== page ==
BMJ Open Diabetes Research and Care 2015;3:e000126. doi:10.1136/bmjdrc-2015-000126
Clinical care/education/nutrition/psychosocial research dance style called Bollywood.13 Inspired by India’s ﬁlm industry, this art form is primarily modeled on traditional Indian dance forms (ie, classical and religious dance styles, including Kathak and Bhangra), and has grown to incorporate Western elements as well.13 Bollywood dance is also aerobically intense as it incorporates folk dances that utilize both upper and lower limb muscles, and is culturally familiar through the popular songs, moves, and shared symbolizations evoked.14 Both Bollywood dance and music are widely appreciated and watched in South Asian countries (not just India), as the native cinema industry is the primary source of entertainment and revenue (2.7 billion theater tickets sold in 2013) in this region of the world.13 14 This study proposes Bollywood dance as a physical activity intervention to help South Asian women manage their type 2 diabetes. We examined the efﬁcacy of a Bollywood dance exercise program in improving diabetes outcomes as measured through glycated hemoglobin (HbA1c) in South Asian women, compared with usual care.
Measures All measures were collected at baseline and follow-up. Fingerstick serum HbA1c (% mmol/mol) was measured using a validated Siemens DCA Vantage Analyzer. Anthropometric data (weight, height, blood pressure) were collected using standard methodology. Attendance was measured at each dance session. The intervention consisted of 16 dance sessions total.
METHODS The Culturally Relevant Exercise for Type 2 Diabetes (CURE-D) study was a randomized controlled 8-week pilot study of Bollywood dance in women with type 2 diabetes. The main outcome measure was change in HbA1c. This study was approved by the Palo Alto Medical Foundation Institutional Review Board; written informed consent was obtained from each participant.
Outcome The primary outcome measure was change in HbA1c from baseline to post-trial. Change in weight and body mass index (BMI) was also assessed. Furthermore, to evaluate dose effects of the physical activity intervention, we examined the effect of attendance on change in HbA1c.
Participants Eligible South Asian women were identiﬁed from clinical data from the Palo Alto Medical Foundation electronic health records. Eligibility criteria included self-identiﬁed race/ethnicity as South Asian, age 18–85, and either type 2 diabetes as a physician-recorded diagnosis code (International Classiﬁcation of Diseases (ICD) 9-CM code 250.X0 or 250.X2), HbA1c >6.5%,15 or use of oral antidiabetic medications. Exclusion criteria included serious medical conditions that would prevent full participation or contraindicate physical activity, HbA1c >11%, insulin use, or limited English proﬁciency. Randomization Participants were randomly assigned to either intervention or wait-list control at the baseline visit via a blind drawing of sealed envelopes. Randomization envelopes were prepared by a researcher independent of the project using a random number generating algorithm. The wait-list control group received usual care, during which they carried on with their normal routines, until returning for an 8-week follow-up visit, after which they were offered the intervention. 2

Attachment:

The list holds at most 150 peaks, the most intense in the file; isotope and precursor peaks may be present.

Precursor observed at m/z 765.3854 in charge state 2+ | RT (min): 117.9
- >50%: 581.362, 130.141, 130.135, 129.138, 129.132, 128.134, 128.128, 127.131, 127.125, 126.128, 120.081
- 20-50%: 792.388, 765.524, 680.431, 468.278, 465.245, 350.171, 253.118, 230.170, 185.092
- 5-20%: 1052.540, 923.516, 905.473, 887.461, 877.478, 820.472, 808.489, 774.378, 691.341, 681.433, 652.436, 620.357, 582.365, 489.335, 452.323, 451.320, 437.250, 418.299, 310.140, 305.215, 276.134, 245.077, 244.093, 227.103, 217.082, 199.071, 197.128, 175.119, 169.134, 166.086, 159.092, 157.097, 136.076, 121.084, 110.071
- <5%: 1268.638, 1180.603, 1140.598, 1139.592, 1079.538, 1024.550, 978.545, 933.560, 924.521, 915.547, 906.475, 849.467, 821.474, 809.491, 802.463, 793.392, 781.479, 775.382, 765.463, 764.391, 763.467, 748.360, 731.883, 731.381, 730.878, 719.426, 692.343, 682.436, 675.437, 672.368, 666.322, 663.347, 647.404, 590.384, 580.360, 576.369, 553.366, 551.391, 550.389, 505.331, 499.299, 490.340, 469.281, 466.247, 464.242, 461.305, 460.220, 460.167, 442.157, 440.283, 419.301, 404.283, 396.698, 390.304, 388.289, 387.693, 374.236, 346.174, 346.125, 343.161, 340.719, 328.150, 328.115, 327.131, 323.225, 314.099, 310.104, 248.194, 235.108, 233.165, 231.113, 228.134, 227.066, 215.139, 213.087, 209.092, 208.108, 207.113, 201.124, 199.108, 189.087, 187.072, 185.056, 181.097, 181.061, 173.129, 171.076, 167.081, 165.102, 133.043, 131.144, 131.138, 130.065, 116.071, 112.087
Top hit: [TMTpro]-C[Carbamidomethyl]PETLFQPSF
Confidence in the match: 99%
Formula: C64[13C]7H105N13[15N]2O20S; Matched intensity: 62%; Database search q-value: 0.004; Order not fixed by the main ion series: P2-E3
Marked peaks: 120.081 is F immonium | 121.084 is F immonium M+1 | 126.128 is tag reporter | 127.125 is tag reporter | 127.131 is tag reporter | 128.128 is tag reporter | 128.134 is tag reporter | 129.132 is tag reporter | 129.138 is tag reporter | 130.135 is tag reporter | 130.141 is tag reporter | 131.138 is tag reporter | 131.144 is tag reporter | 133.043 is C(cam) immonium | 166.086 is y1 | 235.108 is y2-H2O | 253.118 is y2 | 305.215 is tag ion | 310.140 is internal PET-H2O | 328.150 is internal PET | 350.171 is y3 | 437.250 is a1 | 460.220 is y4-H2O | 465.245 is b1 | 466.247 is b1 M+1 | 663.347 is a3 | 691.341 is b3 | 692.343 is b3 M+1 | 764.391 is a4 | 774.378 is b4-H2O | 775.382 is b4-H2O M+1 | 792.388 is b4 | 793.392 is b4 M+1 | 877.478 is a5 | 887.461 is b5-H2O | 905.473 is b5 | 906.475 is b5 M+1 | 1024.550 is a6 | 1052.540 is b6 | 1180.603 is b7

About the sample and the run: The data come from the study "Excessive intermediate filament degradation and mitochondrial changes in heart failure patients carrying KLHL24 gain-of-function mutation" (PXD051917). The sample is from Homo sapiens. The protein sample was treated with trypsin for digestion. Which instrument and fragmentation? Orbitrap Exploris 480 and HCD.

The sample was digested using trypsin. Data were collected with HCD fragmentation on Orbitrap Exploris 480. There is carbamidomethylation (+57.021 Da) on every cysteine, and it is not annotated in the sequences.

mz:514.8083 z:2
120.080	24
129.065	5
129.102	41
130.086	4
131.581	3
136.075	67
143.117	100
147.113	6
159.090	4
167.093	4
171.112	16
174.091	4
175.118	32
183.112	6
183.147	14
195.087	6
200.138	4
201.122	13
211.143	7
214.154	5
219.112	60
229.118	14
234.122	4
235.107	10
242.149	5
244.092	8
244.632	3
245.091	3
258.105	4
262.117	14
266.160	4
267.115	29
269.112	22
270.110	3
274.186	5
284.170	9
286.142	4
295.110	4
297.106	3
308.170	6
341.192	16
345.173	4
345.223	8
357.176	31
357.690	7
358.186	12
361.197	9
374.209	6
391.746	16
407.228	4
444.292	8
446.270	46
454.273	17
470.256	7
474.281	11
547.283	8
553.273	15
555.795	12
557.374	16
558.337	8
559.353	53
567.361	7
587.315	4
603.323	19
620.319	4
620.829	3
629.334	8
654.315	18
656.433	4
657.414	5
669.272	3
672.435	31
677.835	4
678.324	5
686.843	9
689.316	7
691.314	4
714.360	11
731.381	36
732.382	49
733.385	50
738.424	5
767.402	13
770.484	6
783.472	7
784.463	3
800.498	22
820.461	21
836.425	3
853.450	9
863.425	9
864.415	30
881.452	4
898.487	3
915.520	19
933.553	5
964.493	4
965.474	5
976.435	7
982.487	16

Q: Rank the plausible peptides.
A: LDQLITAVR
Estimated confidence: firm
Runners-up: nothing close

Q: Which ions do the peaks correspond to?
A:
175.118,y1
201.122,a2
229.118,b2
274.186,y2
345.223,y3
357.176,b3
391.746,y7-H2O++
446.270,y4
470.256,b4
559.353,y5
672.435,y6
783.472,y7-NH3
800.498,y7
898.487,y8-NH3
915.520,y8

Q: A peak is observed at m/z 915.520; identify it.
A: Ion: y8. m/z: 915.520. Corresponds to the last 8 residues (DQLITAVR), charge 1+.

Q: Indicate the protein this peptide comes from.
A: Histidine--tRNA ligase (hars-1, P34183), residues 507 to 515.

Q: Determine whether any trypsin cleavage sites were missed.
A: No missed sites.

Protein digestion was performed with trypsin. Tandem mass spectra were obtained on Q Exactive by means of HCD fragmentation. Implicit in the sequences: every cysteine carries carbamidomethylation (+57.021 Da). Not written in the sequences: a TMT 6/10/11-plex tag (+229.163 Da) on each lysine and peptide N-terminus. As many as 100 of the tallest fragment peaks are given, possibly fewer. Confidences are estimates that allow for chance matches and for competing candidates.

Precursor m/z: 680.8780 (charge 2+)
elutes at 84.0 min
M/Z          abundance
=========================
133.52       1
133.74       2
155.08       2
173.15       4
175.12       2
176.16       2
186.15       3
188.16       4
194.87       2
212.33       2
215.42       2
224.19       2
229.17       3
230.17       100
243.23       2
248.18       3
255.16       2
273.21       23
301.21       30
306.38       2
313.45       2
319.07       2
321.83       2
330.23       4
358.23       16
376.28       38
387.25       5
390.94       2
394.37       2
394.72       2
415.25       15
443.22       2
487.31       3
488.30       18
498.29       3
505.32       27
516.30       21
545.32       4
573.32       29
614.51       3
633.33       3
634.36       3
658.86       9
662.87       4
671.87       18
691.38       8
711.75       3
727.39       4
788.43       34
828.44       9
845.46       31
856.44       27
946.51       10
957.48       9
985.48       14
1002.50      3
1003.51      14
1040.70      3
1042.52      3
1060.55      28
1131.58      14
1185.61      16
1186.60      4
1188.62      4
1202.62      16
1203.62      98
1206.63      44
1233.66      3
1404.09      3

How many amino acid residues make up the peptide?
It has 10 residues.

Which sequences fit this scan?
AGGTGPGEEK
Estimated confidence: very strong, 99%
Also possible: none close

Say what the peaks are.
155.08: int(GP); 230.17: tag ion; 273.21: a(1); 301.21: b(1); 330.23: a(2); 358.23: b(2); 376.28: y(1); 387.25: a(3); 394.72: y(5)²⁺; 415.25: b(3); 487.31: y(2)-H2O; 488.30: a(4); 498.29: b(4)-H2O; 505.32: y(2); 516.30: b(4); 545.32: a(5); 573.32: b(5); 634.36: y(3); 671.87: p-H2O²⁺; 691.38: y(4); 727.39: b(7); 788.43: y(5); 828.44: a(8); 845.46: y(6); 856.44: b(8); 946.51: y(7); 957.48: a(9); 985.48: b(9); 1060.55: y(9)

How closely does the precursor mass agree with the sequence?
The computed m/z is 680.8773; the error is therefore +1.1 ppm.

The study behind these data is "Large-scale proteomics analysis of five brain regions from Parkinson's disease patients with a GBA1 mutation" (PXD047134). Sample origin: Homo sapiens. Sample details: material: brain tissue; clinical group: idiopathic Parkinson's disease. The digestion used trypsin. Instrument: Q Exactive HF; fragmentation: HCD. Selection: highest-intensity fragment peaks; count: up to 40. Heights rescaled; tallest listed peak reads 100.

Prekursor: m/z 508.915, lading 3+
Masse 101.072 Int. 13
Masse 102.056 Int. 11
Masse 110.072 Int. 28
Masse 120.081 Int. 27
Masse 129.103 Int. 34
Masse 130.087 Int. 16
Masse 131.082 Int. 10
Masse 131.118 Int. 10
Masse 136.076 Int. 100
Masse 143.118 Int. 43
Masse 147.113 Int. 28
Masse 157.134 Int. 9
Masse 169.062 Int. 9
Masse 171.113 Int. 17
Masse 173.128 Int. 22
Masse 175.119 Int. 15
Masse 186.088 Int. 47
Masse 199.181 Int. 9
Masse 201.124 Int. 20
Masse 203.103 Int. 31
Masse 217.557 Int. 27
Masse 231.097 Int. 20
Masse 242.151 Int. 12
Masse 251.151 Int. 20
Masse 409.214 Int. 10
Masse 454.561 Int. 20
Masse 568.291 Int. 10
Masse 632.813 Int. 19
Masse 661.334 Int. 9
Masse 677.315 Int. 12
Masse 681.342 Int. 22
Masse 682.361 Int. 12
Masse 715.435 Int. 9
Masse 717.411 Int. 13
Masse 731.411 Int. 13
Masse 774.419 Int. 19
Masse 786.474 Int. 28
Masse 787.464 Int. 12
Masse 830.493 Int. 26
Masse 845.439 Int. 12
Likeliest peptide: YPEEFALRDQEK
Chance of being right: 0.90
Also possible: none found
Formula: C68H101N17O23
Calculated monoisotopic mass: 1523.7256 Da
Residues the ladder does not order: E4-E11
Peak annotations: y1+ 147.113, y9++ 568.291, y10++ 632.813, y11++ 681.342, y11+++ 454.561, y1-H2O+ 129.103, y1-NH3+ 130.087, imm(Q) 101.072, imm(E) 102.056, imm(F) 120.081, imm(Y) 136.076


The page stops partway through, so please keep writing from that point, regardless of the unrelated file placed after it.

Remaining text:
Intervention The 8-week intervention consisted of 1 h Bollywood dance classes offered twice per week at the India Community Center (ICC). ICC is a community center that serves the South Asian community in the San Francisco Bay Area. A partnership was created with the ICC to build a community-based participatory research partnership, and classes were taught at this site in order to provide a facility familiar to the community. Classes were taught by the lead Bollywood instructor at the community center. The exercise protocol consisted of 10 min of warm-up, 30 min of Bollywood exercise, 15 min of muscle resistance and weight training, and 5 min of cool-down stretches.
Statistical analysis Data were entered into a database (SAS V.9.3, Cary, North Carolina, USA) and screened for missing data and outliers. Non-parametric statistical comparisons of pre-trial and post-trial variables (ie, HbA1c, weight, BMI) were made using paired Wilcoxon signed-rank tests to examine within-group differences and Wilcoxon rank-sum tests to examine between-group differences. The number of dance sessions the intervention group attended was categorized into: